Barney Frank: Chance now for stronger bank rules

(CBS News) The recent losses at JPMorgan Chase have have strengthened the case of Democrats pushing for tougher regulation of the banking sector aimed at preventing a repeat of the 2008 financial and economic meltdown, the author of the 2010 rewrite of Wall Street rules said Wednesday.

"I think we now have a stronger argument for a Volcker rule that says no to a bank, your main job is lending and managing the money of your clients. You should not put your own money at risk," Rep. Barney Frank said in an interview with "CBS This Morning."

Named after former Fed Chairman Paul Volcker, the Volcker rule essentially would have banned the banks from using their own money to invest in the financial markets.

JPMorgan chief executive Jamie Dimon has been one of the most vocal opponents of the rule and his firm has spent millions of dollars on lobbyists and lawyers trying to get the rule watered down as it is finalized.

The rule was passed as part of the 2010 legislation overhauling the rules of Wall Street, but the details were not set in the legislation and instead left to regulators who had two years to finalize details of precisely what would and would not be prohibited.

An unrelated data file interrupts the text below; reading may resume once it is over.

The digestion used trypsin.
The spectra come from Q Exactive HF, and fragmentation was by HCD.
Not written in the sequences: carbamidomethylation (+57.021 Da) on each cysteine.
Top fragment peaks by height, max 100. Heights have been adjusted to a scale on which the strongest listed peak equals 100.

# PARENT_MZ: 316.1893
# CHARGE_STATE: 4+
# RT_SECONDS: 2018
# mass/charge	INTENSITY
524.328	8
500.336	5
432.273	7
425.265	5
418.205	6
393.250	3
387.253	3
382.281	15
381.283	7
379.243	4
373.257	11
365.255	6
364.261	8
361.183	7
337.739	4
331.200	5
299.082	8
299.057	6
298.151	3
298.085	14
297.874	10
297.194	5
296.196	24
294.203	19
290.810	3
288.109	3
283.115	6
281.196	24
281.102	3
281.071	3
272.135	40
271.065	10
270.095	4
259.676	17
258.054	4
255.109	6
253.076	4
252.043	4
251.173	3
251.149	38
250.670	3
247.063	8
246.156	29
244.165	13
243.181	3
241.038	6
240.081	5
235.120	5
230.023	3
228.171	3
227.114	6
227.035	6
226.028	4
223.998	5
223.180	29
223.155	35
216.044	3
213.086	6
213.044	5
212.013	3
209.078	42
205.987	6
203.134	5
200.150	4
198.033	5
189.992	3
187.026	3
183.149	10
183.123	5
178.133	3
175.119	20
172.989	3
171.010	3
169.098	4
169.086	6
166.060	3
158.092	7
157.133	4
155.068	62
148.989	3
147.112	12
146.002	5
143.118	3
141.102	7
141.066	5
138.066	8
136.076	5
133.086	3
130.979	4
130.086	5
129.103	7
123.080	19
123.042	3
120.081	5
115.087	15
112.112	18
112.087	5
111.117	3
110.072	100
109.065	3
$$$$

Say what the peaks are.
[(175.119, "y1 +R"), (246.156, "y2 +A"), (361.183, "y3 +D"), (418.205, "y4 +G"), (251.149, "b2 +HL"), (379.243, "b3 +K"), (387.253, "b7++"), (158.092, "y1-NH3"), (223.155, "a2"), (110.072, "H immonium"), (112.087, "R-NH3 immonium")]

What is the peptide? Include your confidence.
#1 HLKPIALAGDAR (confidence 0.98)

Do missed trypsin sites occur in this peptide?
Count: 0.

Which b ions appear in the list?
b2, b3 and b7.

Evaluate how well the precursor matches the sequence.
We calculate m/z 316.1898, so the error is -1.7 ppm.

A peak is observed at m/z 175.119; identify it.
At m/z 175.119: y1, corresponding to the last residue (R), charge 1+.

The JPMorgan set of trades, in which the firm lost more than $2 billion, may have inadvertently showed how the banks planned to get around the forthcoming regulations, which were to be finalized by July. The rule included an exception for so-called "hedging," which is typically used to prevent losses from getting too large. But the banks were using the "hedge" to gamble, essentially making the rule moot.

Frank noted that Democrats do not want to prevent Wall Street firms from taking risk but they want to make sure that taxpayers are not the ones left holding the bag.

"I do want to make one thing clear: we are not trying to stop financial institutions from losing money, that's their business. That's inherent," Frank said.

"We are trying to prevent losses from a particular financial institution from spilling over into the rest of the economy and causing a problem. We have a particular concern about banks which get federal deposit insurance. We want to keep them in a safer and stabler place," he added.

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